This was not a good start of the city’s Blue Bag idea among housing residents. Without recycling, CHA would be paying through the nose to private collectors of trash. Of course, we all know where the bill would be forwarded.

This presented an opportunity to Bill Abolt, who had just got his city position in April 1993. With the help of the National Resource Division of the Open Land Project and the information those surveys provided, the Department of Environment, Waste Management and the Resource Center began a dialogue with Lathrop’s Resident Management Corporation (RMC) and the Local Advisory Council (LAC). Thus began the Lathrop Homes Resident Double Buy-Back Recycling Program.

About a half-hour into our discussion of the program’s start, resident Bobby Watkins wandered into our walking path and I introduced him to Bill.

Bobbie told Bill that he helped organize this year’s Clean and Green Day along with the LAC (thanks to Ethel Hodges) and Vanessa Dorsey, manager of Lathrop. After exchanging pleasantries, Bobby promised to keep in touch and went on to prove the clean-up was working by grabbing a broom.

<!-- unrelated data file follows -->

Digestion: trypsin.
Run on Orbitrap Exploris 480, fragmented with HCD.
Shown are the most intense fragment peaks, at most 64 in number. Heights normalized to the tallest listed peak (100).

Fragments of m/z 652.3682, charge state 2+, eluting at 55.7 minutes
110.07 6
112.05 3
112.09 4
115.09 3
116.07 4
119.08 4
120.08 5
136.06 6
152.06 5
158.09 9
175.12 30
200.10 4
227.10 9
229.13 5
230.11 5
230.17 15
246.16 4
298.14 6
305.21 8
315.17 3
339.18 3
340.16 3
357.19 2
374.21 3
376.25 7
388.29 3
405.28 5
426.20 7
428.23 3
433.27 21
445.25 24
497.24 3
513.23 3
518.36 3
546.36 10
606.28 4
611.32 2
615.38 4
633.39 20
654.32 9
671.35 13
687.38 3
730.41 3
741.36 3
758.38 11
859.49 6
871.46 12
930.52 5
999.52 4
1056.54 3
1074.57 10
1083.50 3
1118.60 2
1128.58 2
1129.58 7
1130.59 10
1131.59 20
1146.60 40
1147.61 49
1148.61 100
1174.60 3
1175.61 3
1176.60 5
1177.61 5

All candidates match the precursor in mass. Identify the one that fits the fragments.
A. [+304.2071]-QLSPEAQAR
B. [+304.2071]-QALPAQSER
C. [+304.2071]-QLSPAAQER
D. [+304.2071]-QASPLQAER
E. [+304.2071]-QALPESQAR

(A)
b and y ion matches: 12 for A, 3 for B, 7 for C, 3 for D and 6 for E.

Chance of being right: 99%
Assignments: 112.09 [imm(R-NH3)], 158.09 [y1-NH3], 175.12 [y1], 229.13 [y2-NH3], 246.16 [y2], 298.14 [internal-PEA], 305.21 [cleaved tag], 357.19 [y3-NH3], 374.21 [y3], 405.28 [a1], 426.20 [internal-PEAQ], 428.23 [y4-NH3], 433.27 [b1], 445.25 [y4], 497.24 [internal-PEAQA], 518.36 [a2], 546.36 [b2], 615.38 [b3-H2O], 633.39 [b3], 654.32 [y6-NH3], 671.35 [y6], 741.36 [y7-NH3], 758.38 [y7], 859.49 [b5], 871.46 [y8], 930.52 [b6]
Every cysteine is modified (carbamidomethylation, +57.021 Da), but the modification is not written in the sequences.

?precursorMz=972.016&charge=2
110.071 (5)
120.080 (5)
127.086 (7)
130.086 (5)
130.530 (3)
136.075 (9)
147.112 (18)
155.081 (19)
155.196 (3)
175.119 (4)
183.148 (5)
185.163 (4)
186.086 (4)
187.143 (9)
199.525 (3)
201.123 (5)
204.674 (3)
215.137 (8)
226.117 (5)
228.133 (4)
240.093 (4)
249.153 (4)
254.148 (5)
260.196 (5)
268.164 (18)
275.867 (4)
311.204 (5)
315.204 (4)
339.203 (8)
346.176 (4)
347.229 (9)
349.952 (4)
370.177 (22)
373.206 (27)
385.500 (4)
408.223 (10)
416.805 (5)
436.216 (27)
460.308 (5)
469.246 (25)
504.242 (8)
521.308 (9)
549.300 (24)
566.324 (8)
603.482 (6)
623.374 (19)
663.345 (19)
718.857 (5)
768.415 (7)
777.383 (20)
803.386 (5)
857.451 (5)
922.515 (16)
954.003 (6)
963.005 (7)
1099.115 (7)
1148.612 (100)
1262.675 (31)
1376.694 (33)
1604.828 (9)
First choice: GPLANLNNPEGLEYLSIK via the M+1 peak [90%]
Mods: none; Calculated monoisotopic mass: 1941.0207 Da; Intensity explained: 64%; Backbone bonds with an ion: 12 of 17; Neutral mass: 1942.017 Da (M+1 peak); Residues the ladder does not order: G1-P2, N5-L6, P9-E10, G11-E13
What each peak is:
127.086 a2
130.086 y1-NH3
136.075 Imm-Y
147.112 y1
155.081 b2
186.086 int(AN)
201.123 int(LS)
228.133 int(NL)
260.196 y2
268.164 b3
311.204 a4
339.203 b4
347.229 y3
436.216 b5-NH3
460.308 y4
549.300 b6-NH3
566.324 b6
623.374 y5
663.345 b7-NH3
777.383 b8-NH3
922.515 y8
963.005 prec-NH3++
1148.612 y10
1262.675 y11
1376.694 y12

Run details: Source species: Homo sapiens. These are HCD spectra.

Bill, his daughter and I kept walking and continued with our talk. He noticed that Lathrop has profited greatly from the landscaping, numerous tree planting and the grassing of our open areas through the Open Land Project. But Lathrop always had a large tree-scape. And being located on the north branch of the Chicago River, you’ll find yourself admiring how green it is around the development.

Bill explained that the Double Buy-Back Program is not just the first of its programs but that Lathrop was particularly chosen to kick-start the program. That’s great considering the whole idea of the program is to pay residents full market value of the recyclable materials and to match that payment with funds to train and hire residents to eventually run the business of recycling at the site.

The Resource Center's Kathleen McGhee explains the Double Buy-Back program to a number of young Lathrop Homes recyclers. Photo by Earl Battles.

Lathrop residents bought into the Buy Back program because of the promise of training money. Well, to use the good but overused phrase from the film “Jerry McGuire,” RMC officials Titus Kirby, Grace Moss and LAC President Juanita Stevenson are hollering, “Show me the money.” They say that Waste Management and the Resource Center aren’t holding to their end of the agreement for using Lathrop to make the program a success.